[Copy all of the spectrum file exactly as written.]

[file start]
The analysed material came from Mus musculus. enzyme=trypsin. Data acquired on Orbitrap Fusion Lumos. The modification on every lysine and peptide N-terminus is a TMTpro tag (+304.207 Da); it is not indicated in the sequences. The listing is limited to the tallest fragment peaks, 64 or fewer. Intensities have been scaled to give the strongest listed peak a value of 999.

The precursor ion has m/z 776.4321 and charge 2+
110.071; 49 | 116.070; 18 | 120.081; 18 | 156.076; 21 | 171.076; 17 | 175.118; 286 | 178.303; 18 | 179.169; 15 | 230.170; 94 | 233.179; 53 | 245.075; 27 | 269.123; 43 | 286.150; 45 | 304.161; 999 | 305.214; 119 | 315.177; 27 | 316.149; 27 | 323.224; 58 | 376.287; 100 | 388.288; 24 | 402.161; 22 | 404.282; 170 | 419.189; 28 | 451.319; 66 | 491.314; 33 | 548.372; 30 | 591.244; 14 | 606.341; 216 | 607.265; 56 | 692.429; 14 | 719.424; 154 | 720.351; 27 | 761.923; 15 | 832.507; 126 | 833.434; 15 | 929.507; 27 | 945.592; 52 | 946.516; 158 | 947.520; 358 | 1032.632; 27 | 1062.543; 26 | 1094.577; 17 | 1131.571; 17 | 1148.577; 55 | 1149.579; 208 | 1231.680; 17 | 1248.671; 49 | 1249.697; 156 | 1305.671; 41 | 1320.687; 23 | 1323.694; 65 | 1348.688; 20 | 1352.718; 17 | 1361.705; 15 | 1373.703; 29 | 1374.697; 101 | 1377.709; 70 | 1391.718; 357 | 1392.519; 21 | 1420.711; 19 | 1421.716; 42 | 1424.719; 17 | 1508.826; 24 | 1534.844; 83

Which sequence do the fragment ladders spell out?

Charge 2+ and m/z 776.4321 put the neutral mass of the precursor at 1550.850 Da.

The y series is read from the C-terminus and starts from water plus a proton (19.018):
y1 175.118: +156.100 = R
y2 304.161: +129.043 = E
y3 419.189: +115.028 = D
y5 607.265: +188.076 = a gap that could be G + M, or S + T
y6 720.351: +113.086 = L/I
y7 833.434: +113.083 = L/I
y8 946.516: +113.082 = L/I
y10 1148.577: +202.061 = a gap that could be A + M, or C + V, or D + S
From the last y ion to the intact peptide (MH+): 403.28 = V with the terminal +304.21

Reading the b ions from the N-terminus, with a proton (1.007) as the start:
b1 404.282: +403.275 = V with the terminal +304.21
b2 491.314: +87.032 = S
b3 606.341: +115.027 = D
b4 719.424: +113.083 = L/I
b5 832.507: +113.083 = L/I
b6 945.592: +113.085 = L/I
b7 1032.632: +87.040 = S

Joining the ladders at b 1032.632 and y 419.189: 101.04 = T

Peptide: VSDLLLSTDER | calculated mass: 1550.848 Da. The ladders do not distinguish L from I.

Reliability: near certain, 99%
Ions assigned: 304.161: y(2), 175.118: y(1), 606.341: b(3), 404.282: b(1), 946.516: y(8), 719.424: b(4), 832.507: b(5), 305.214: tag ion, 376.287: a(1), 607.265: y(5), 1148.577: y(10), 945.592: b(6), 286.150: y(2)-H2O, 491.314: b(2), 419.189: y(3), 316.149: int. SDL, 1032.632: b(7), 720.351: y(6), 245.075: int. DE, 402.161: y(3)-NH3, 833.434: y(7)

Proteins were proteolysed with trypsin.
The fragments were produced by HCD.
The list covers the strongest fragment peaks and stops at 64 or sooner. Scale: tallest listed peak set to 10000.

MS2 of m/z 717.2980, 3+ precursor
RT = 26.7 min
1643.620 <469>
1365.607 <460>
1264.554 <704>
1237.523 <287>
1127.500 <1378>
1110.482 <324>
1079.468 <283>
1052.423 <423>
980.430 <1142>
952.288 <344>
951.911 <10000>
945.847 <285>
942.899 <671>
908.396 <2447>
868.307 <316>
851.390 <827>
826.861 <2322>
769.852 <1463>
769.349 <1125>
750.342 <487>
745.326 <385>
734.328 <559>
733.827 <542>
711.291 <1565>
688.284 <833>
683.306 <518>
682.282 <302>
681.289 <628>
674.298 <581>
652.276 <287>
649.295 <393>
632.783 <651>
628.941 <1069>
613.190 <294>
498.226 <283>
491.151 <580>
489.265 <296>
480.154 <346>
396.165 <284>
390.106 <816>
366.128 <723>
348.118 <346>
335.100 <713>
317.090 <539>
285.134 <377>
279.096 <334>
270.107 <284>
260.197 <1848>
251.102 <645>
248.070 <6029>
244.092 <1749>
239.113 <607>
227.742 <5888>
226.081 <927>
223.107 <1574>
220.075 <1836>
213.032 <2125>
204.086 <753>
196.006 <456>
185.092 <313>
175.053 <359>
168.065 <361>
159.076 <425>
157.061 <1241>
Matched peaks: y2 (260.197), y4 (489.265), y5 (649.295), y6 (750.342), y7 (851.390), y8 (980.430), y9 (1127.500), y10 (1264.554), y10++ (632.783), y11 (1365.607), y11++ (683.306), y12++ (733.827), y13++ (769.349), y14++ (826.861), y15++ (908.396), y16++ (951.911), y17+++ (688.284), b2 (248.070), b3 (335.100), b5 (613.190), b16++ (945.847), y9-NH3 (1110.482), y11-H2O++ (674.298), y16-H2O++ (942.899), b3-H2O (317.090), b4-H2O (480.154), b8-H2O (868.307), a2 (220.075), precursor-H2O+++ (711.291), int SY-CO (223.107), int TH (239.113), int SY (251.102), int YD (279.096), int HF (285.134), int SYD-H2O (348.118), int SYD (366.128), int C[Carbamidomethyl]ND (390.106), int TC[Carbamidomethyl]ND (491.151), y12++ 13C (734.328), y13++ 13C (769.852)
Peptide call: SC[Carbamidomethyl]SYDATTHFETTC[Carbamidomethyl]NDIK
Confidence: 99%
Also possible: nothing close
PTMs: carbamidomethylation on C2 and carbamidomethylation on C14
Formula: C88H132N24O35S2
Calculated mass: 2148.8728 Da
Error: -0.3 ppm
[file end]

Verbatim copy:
The analysed material came from Mus musculus. enzyme=trypsin. Data acquired on Orbitrap Fusion Lumos. The modification on every lysine and peptide N-terminus is a TMTpro tag (+304.207 Da); it is not indicated in the sequences. The listing is limited to the tallest fragment peaks, 64 or fewer. Intensities have been scaled to give the strongest listed peak a value of 999.

The precursor ion has m/z 776.4321 and charge 2+
110.071; 49 | 116.070; 18 | 120.081; 18 | 156.076; 21 | 171.076; 17 | 175.118; 286 | 178.303; 18 | 179.169; 15 | 230.170; 94 | 233.179; 53 | 245.075; 27 | 269.123; 43 | 286.150; 45 | 304.161; 999 | 305.214; 119 | 315.177; 27 | 316.149; 27 | 323.224; 58 | 376.287; 100 | 388.288; 24 | 402.161; 22 | 404.282; 170 | 419.189; 28 | 451.319; 66 | 491.314; 33 | 548.372; 30 | 591.244; 14 | 606.341; 216 | 607.265; 56 | 692.429; 14 | 719.424; 154 | 720.351; 27 | 761.923; 15 | 832.507; 126 | 833.434; 15 | 929.507; 27 | 945.592; 52 | 946.516; 158 | 947.520; 358 | 1032.632; 27 | 1062.543; 26 | 1094.577; 17 | 1131.571; 17 | 1148.577; 55 | 1149.579; 208 | 1231.680; 17 | 1248.671; 49 | 1249.697; 156 | 1305.671; 41 | 1320.687; 23 | 1323.694; 65 | 1348.688; 20 | 1352.718; 17 | 1361.705; 15 | 1373.703; 29 | 1374.697; 101 | 1377.709; 70 | 1391.718; 357 | 1392.519; 21 | 1420.711; 19 | 1421.716; 42 | 1424.719; 17 | 1508.826; 24 | 1534.844; 83

Which sequence do the fragment ladders spell out?

Charge 2+ and m/z 776.4321 put the neutral mass of the precursor at 1550.850 Da.

The y series is read from the C-terminus and starts from water plus a proton (19.018):
y1 175.118: +156.100 = R
y2 304.161: +129.043 = E
y3 419.189: +115.028 = D
y5 607.265: +188.076 = a gap that could be G + M, or S + T
y6 720.351: +113.086 = L/I
y7 833.434: +113.083 = L/I
y8 946.516: +113.082 = L/I
y10 1148.577: +202.061 = a gap that could be A + M, or C + V, or D + S
From the last y ion to the intact peptide (MH+): 403.28 = V with the terminal +304.21

Reading the b ions from the N-terminus, with a proton (1.007) as the start:
b1 404.282: +403.275 = V with the terminal +304.21
b2 491.314: +87.032 = S
b3 606.341: +115.027 = D
b4 719.424: +113.083 = L/I
b5 832.507: +113.083 = L/I
b6 945.592: +113.085 = L/I
b7 1032.632: +87.040 = S

Joining the ladders at b 1032.632 and y 419.189: 101.04 = T

Peptide: VSDLLLSTDER | calculated mass: 1550.848 Da. The ladders do not distinguish L from I.

Reliability: near certain, 99%
Ions assigned: 304.161: y(2), 175.118: y(1), 606.341: b(3), 404.282: b(1), 946.516: y(8), 719.424: b(4), 832.507: b(5), 305.214: tag ion, 376.287: a(1), 607.265: y(5), 1148.577: y(10), 945.592: b(6), 286.150: y(2)-H2O, 491.314: b(2), 419.189: y(3), 316.149: int. SDL, 1032.632: b(7), 720.351: y(6), 245.075: int. DE, 402.161: y(3)-NH3, 833.434: y(7)

Proteins were proteolysed with trypsin.
The fragments were produced by HCD.
The list covers the strongest fragment peaks and stops at 64 or sooner. Scale: tallest listed peak set to 10000.

MS2 of m/z 717.2980, 3+ precursor
RT = 26.7 min
1643.620 <469>
1365.607 <460>
1264.554 <704>
1237.523 <287>
1127.500 <1378>
1110.482 <324>
1079.468 <283>
1052.423 <423>
980.430 <1142>
952.288 <344>
951.911 <10000>
945.847 <285>
942.899 <671>
908.396 <2447>
868.307 <316>
851.390 <827>
826.861 <2322>
769.852 <1463>
769.349 <1125>
750.342 <487>
745.326 <385>
734.328 <559>
733.827 <542>
711.291 <1565>
688.284 <833>
683.306 <518>
682.282 <302>
681.289 <628>
674.298 <581>
652.276 <287>
649.295 <393>
632.783 <651>
628.941 <1069>
613.190 <294>
498.226 <283>
491.151 <580>
489.265 <296>
480.154 <346>
396.165 <284>
390.106 <816>
366.128 <723>
348.118 <346>
335.100 <713>
317.090 <539>
285.134 <377>
279.096 <334>
270.107 <284>
260.197 <1848>
251.102 <645>
248.070 <6029>
244.092 <1749>
239.113 <607>
227.742 <5888>
226.081 <927>
223.107 <1574>
220.075 <1836>
213.032 <2125>
204.086 <753>
196.006 <456>
185.092 <313>
175.053 <359>
168.065 <361>
159.076 <425>
157.061 <1241>
Matched peaks: y2 (260.197), y4 (489.265), y5 (649.295), y6 (750.342), y7 (851.390), y8 (980.430), y9 (1127.500), y10 (1264.554), y10++ (632.783), y11 (1365.607), y11++ (683.306), y12++ (733.827), y13++ (769.349), y14++ (826.861), y15++ (908.396), y16++ (951.911), y17+++ (688.284), b2 (248.070), b3 (335.100), b5 (613.190), b16++ (945.847), y9-NH3 (1110.482), y11-H2O++ (674.298), y16-H2O++ (942.899), b3-H2O (317.090), b4-H2O (480.154), b8-H2O (868.307), a2 (220.075), precursor-H2O+++ (711.291), int SY-CO (223.107), int TH (239.113), int SY (251.102), int YD (279.096), int HF (285.134), int SYD-H2O (348.118), int SYD (366.128), int C[Carbamidomethyl]ND (390.106), int TC[Carbamidomethyl]ND (491.151), y12++ 13C (734.328), y13++ 13C (769.852)
Peptide call: SC[Carbamidomethyl]SYDATTHFETTC[Carbamidomethyl]NDIK
Confidence: 99%
Also possible: nothing close
PTMs: carbamidomethylation on C2 and carbamidomethylation on C14
Formula: C88H132N24O35S2
Calculated mass: 2148.8728 Da
Error: -0.3 ppm